Belgian weightlifter Anna Vanbellinghen said last month allowing Hubbard to compete at Tokyo was unfair for women and “like a bad joke”.

Australia’s weightlifting federation sought to block Hubbard from competing at the 2018 Commonwealth Games on the Gold Coast but organisers rejected the move.

Hubbard was forced to withdraw after injuring herself during competition, and thought her career was over.

“When I broke my arm at the Commonwealth Games three years ago, I was advised that my sporting career had likely reached its end,” Hubbard said on Monday, thanking New Zealanders.

“But your support, your encouragement, and your aroha (love) carried me through the darkness.”

Olympic Weightlifting New Zealand President Richie Patterson said Hubbard had worked hard to come back from the potentially career-ending injury.

“Laurel has shown grit and perseverance in her return from a significant injury and overcoming the challenges in building back confidence on the competition platform,” he said.

Hubbard is currently ranked 16th in the world in the super heavyweight category.

Source –

Continue Reading


Apple Daily could shut ‘in days’ after Hong Kong asset freeze | Freedom of the Press News




Company adviser says action under security law means it cannot access some $50 million in funds to pay staff and vendors.

Hong Kong pro-democracy newspaper Apple Daily will be forced to shut “in a matter of days” after authorities used the national security law imposed by China to freeze the company’s assets as it arrested the paper’s editor and four other directors, an adviser to jailed tycoon Jimmy Lai told Reuters on Monday.

Mark Simon, speaking by phone from the United States, said the company was no longer able to access its funds and would be holding a board meeting on Monday to discuss how to move forward.

“We thought we’d be able to make it to the end of the month,” Simon told the news agency. “It’s just getting harder and harder. It’s essentially a matter of days.”

His comments signal closure is imminent even after Apple Daily said on Sunday the freezing of its assets had left the newspaper with cash for “a few weeks” for normal operations.”

The news comes two days after editor Ryan Law, 47, and chief executive Cheung Kim-hung, 59, were denied bail after being charged under the security law with collusion with foreign forces.

Apple Daily’s editor-in-chief Ryan Law arrives back at the detention centre after he was remanded in custody on Saturday [Lam Yik/Reuters]

Three other senior executives were also arrested last Thursday when 500 police officers raided the newspaper’s offices in a case that has drawn condemnation from Western nations, human rights groups and the chief United Nations spokesperson for human rights.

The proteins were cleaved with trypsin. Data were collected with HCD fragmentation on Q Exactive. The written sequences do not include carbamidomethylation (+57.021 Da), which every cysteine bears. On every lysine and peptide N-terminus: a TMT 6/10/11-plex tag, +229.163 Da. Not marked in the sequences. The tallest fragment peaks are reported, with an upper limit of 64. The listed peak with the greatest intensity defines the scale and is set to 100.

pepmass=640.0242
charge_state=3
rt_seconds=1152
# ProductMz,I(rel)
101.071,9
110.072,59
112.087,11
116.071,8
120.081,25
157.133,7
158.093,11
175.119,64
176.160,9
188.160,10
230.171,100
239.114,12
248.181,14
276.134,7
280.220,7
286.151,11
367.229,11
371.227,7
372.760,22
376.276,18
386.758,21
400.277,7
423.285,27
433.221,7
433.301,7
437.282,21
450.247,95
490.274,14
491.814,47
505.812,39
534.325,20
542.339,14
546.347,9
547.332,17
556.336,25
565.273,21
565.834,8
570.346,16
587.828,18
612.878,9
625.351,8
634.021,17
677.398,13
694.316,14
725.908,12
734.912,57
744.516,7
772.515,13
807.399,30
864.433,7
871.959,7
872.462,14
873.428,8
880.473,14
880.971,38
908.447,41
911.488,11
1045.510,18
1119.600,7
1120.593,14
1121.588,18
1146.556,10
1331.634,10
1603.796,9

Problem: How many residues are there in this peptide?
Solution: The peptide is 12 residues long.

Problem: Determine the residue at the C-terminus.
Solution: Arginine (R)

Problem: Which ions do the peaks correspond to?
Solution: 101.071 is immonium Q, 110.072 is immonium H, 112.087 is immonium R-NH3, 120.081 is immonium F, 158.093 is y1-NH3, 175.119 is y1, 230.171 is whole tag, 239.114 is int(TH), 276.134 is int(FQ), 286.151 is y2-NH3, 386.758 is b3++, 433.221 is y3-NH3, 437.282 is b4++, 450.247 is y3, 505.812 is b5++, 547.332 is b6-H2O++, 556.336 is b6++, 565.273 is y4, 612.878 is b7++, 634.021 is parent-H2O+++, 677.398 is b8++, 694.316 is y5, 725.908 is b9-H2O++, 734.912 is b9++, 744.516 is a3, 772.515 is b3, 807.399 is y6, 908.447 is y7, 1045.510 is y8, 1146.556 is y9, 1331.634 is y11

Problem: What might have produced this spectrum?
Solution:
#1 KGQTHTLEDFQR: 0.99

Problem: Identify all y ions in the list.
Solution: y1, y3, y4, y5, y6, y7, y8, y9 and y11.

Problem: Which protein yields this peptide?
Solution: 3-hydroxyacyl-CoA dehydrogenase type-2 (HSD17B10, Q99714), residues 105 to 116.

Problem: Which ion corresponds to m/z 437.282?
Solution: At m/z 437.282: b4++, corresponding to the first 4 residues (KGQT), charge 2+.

The three have been released on bail.

Simon told Reuters it had become impossible to conduct banking operations.

“Vendors tried to put money into our accounts and were rejected. We can’t bank. Some vendors tried to do that as a favour. We just wanted to find out and it was rejected,” he said.

Speaking earlier to US news channel CNN, Simon said the company had about $50 million available, but was unable to access the funds.

The publisher has come under increasing pressure since its owner Jimmy Lai was arrested under the national security law last August, which marked the first time the company’s headquarters was raided. Lai, 73, is now jailed and facing trial under the national security law. In May, the authorities also froze some assets belonging to the longtime critic of Beijing has also had some of his assets frozen.

Three companies related to Apple Daily are also being prosecuted for collusion with a foreign country and authorities have frozen HK$18 million ($2.3 million) of their assets.

China imposed the national security law on Hong Kong last June saying it was necessary to restore “stability” to a territory that had been rocked by mass protests in 2019, some of which turned violent.

The broadly-worded law criminalises acts such as subversion, sedition, collusion with foreign forces and secession with possible life imprisonment, but critics have said it is being used to suppress legitimate political debate with dozens of pro-democracy politicians and activists among the more than 100 arrested since it was brought into force.

Source –

Continue Reading


Birmingham Classic: Ons Jabeur beats Daria Kasatkina to win first title




Tunisian second seed Ons Jabeur defeated Russia’s Daria Kasatkina in straight sets to win her first singles title at the Birmingham Classic.

World number 24 Jabeur triumphed 7-5 6-4 against the fourth seed to become the first Arab woman to win a WTA title.

In Berlin, Russian qualifier Liudmila Samsonova stunned Swiss fifth seed Belinda Bencic to win her first title.

The 22-year-old world number 106 battled back from a set down to win 1-6 6-1 6-3 in her first final.

Victories for Jabeur and Samsonova mean there have now been 10 first-time singles winners on the women’s Tour this year.

Jabeur broke Kasatkina’s serve three times to prevail in the first set, before successive breaks at the start of the second put the 26-year-old in control at 4-0.

Two-time Grand Slam quarter-finalist Kasatkina recovered to 4-3, but Jabeur held on to win a singles final at the third attempt.

It was a breakthrough week for Samsonova in Germany, during which she also defeated seventh seed Victoria Azarenka of Belaurus in the semi-final.

World number 12 Bencic won the first five games as she dominated the opening set, but Samsonova matched that feat in the second before completing her comeback with breaks in the first and ninth games in the deciding set.

Source –

Continue Reading